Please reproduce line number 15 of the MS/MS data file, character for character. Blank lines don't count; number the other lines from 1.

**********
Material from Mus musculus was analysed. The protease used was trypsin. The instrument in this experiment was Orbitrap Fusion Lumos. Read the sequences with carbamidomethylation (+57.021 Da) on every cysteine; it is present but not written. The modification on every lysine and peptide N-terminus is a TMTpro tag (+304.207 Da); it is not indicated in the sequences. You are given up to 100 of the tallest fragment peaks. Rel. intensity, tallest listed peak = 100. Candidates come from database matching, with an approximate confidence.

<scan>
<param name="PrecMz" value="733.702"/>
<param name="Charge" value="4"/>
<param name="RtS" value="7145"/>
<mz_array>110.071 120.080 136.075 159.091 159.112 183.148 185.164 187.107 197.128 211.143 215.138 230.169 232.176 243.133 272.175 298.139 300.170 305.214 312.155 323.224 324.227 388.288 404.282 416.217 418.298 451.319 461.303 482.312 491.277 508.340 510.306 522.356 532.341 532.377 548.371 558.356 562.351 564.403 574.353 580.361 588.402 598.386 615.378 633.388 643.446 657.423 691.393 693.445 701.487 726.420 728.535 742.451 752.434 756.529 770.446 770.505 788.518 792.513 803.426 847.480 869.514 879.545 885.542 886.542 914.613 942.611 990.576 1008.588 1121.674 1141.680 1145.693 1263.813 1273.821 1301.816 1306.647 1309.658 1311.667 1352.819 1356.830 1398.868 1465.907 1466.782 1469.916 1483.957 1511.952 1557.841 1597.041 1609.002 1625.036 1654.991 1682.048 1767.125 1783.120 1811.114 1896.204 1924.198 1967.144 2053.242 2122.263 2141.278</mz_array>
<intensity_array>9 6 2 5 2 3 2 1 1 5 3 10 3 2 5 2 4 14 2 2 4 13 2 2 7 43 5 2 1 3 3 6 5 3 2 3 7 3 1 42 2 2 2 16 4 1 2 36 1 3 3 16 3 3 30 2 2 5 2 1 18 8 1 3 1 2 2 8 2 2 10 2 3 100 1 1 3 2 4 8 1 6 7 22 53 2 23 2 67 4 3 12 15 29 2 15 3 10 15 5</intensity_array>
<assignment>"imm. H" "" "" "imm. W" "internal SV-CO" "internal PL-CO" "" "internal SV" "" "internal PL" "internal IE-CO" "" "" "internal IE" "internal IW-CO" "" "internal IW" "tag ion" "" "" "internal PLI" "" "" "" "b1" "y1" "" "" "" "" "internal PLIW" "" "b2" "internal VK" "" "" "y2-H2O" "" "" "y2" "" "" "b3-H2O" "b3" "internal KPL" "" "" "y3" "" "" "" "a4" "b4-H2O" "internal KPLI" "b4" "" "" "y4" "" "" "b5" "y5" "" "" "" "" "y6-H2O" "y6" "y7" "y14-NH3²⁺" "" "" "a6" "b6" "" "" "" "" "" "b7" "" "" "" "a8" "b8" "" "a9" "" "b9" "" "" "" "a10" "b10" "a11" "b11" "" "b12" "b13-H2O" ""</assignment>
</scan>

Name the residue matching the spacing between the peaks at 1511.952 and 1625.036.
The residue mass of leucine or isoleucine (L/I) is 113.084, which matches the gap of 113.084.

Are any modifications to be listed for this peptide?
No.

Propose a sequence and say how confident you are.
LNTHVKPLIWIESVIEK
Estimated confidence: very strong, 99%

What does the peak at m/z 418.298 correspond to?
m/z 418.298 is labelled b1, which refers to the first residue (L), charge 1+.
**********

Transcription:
LNTHVKPLIWIESVIEK